English, masculinity, Virginia Woolf, gender, literary criticism, beauty
Comparative Literature | English Language and Literature | Feminist, Gender, and Sexuality Studies | Gender and Sexuality
In Mrs. Dalloway, Woolf contests numerous conventions of her time, including conceptions of beauty, and its relation to gender, normalcy, and behavior. The notion of beauty as a discreet aesthetic category is not new. In fact, representations of beauty in Mrs. Dalloway directly oppose those of Edmund Burke, who categorized aesthetics of beauty in the eighteenth century. He argued that beauty is the opposite of the sublime, and classified it as having attributes of the feminine form. Burkean notions of gendered aesthetics were mirrored in Victorian gender expectations, so that men, as the opposite of their weak female counterparts, developed a duty bound, nationalistic sense of honorable masculinity, lacking show of emotion and epitomized by reason and authority. The turn of the twentieth century marked the beginning of the modernist period where, in the wake of a post-World War I world, artists, including Virginia Woolf and the Bloomsbury group, felt the need to redefine art in the midst of post-war destruction. This change created an opportunity to play with conventional gender roles and its supposed relation to beauty, as seen in Wyndham Lewis's short-lived, but unforgettable BLAST, with its hot pink cover, whose hue and title suggest an obliteration of former conventions of art and gender, paving the way for other modernist works. Woolf contributes to this period in her strides to reconfigure beauty as an aesthetic category that reveals society's misconceptions about gender and madness alike. In 1925, Mrs. Dalloway was published, and I argue that Woolf's traumatized World War I veteran Warren Smith becomes a locus for interesting issues of madness, masculinity, and beauty, wherein Woolf's patchwork of narrators work to criticize the Burkean beauty of the pre-war Victorian world, and replace it with a new beauty: one that is simple in its creation, and ultimately allows Septimus to take control of his life one last time, by ending it.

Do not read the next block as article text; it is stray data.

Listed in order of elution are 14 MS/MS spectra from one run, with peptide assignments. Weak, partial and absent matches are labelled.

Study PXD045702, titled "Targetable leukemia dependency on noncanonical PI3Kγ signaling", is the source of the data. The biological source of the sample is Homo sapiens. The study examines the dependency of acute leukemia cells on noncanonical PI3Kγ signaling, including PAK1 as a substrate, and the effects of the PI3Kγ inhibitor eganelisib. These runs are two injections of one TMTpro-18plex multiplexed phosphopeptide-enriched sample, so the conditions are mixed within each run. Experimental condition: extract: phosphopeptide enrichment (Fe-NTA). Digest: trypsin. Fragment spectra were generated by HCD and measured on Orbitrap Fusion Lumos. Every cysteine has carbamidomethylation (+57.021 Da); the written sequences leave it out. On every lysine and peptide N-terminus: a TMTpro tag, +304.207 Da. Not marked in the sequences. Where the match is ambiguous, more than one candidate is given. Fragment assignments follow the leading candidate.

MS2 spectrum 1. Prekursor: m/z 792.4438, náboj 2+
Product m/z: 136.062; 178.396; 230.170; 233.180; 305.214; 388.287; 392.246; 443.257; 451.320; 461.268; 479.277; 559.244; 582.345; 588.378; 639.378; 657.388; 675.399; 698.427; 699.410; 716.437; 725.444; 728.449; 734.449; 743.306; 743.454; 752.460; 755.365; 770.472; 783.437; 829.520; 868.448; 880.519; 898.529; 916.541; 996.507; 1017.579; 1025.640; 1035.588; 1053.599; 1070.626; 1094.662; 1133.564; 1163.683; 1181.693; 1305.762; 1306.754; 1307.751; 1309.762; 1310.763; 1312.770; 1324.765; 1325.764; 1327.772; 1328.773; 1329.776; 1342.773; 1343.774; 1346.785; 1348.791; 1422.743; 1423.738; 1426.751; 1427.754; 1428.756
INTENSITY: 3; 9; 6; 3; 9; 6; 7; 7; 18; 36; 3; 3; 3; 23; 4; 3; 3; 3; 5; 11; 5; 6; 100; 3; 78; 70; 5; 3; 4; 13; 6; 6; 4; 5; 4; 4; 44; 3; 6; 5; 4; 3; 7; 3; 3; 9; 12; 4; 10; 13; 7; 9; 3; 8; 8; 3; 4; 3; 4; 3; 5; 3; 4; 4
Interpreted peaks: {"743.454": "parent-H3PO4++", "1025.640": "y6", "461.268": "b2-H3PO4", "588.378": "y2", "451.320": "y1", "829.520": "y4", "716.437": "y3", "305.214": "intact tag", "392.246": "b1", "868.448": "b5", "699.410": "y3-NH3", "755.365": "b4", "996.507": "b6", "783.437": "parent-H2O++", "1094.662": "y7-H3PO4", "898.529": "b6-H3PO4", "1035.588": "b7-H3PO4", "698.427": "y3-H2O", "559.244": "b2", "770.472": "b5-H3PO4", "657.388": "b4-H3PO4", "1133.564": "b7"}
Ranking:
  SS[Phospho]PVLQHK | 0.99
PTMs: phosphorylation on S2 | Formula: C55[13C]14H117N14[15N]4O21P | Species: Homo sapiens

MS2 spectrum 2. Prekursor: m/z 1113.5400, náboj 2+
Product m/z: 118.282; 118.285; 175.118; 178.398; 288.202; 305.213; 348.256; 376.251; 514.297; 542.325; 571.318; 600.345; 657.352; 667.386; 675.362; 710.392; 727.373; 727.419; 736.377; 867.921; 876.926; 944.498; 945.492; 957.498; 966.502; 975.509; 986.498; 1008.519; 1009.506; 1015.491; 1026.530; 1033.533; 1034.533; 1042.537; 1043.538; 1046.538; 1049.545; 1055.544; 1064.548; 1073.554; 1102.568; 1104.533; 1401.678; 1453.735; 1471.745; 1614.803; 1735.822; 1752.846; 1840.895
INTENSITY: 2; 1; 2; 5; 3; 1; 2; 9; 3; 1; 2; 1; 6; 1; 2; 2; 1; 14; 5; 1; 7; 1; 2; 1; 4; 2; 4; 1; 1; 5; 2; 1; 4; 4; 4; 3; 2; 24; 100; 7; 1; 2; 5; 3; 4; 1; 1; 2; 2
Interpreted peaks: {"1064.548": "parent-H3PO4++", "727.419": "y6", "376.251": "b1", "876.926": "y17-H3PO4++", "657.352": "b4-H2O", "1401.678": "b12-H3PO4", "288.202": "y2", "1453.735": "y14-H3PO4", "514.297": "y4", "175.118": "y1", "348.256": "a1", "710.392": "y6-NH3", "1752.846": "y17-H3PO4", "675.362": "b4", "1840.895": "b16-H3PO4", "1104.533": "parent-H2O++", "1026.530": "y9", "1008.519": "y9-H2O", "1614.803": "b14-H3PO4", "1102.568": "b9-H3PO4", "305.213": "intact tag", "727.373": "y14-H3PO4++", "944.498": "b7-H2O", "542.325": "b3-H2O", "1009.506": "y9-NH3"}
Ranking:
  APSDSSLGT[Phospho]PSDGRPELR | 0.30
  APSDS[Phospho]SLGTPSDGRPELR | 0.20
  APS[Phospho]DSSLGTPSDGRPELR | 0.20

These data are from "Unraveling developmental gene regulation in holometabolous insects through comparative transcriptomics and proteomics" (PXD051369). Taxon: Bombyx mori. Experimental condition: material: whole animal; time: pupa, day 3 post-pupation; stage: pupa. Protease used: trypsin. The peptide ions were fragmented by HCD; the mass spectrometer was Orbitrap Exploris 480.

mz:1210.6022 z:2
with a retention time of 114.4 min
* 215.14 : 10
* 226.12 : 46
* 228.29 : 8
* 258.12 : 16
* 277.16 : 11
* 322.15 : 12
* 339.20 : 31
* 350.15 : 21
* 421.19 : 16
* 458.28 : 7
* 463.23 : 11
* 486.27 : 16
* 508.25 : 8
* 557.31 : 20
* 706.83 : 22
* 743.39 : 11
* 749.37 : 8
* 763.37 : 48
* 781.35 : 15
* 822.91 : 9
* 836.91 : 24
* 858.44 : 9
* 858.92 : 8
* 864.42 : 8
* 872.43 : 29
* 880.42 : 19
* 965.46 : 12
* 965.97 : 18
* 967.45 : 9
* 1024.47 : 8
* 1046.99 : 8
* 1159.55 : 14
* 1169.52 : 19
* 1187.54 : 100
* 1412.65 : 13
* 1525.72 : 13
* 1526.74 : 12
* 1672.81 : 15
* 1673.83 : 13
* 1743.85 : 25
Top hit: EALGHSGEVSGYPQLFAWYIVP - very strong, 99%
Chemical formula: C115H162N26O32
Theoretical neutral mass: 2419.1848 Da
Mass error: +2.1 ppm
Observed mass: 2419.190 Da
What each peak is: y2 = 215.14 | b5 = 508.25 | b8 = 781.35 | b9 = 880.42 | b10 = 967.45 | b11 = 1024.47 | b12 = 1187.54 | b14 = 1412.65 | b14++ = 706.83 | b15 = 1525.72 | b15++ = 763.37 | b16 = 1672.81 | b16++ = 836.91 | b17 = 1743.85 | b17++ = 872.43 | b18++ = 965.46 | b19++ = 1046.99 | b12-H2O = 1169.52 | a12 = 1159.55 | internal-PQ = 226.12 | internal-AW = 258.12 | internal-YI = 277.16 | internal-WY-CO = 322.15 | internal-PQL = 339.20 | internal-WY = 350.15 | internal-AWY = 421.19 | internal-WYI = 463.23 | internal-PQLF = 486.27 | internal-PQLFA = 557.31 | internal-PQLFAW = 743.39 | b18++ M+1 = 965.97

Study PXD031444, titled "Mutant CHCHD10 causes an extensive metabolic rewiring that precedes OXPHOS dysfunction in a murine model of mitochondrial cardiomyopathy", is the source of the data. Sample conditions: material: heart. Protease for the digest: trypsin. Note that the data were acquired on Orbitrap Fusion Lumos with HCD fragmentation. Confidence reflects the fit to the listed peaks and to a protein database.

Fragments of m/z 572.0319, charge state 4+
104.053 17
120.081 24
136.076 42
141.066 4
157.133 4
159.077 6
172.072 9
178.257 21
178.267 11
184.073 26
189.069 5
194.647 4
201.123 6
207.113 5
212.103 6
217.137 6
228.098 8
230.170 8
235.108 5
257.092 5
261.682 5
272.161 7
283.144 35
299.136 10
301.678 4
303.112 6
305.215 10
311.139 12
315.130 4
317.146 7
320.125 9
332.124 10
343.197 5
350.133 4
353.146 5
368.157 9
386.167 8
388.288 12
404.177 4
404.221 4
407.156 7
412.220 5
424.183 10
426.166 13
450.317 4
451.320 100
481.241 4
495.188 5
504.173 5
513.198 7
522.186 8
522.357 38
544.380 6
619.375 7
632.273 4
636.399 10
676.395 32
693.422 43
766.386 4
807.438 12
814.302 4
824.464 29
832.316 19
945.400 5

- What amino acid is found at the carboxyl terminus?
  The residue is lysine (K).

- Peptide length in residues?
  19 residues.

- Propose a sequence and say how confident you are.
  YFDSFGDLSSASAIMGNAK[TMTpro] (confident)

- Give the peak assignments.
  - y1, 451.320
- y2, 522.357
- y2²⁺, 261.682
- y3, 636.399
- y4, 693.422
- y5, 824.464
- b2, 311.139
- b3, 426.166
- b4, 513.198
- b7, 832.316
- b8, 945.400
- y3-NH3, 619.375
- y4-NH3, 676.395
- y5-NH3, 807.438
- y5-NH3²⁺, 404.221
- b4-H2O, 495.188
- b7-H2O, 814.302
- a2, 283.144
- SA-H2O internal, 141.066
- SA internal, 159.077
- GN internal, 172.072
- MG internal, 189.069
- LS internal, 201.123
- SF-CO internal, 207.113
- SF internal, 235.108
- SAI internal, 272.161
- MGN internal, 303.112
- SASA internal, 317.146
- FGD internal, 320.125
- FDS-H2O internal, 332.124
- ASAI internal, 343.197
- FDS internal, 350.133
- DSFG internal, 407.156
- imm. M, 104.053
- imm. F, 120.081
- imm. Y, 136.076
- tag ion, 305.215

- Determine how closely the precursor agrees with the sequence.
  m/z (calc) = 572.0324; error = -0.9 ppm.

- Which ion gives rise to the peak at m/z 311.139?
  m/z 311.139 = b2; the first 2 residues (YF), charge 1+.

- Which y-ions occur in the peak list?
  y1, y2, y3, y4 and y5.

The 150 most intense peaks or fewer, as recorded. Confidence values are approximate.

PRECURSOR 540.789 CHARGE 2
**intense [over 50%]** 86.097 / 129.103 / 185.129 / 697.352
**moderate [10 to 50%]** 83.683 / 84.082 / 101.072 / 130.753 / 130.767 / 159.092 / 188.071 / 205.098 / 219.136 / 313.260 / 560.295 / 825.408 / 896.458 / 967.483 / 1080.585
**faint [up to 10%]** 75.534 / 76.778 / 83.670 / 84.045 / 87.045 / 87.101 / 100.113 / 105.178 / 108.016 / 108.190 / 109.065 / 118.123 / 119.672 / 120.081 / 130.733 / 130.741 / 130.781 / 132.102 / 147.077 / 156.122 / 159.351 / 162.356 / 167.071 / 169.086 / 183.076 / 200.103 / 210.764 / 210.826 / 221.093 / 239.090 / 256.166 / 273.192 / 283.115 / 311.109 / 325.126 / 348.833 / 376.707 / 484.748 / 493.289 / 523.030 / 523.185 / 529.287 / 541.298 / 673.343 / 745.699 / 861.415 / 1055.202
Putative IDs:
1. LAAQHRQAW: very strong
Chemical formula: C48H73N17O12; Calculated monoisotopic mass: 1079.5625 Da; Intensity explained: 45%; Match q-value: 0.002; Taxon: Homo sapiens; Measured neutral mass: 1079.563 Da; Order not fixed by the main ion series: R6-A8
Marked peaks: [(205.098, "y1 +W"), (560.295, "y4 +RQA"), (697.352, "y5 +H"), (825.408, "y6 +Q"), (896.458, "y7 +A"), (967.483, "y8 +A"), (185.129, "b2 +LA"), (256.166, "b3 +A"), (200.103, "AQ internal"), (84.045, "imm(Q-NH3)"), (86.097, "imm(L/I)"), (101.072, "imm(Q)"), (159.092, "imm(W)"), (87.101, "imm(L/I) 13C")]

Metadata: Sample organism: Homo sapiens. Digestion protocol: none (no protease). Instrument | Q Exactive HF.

Department 1 Awarding Honors Status
English: Literature and Writing
Willis-Thompson, D. (2013). Masculinity, Madness, and Woolf's Redefinition of Beauty in "Mrs. Dalloway" (Undergraduate honors thesis, University of Redlands). Retrieved from https://inspire.redlands.edu/cas_honors/478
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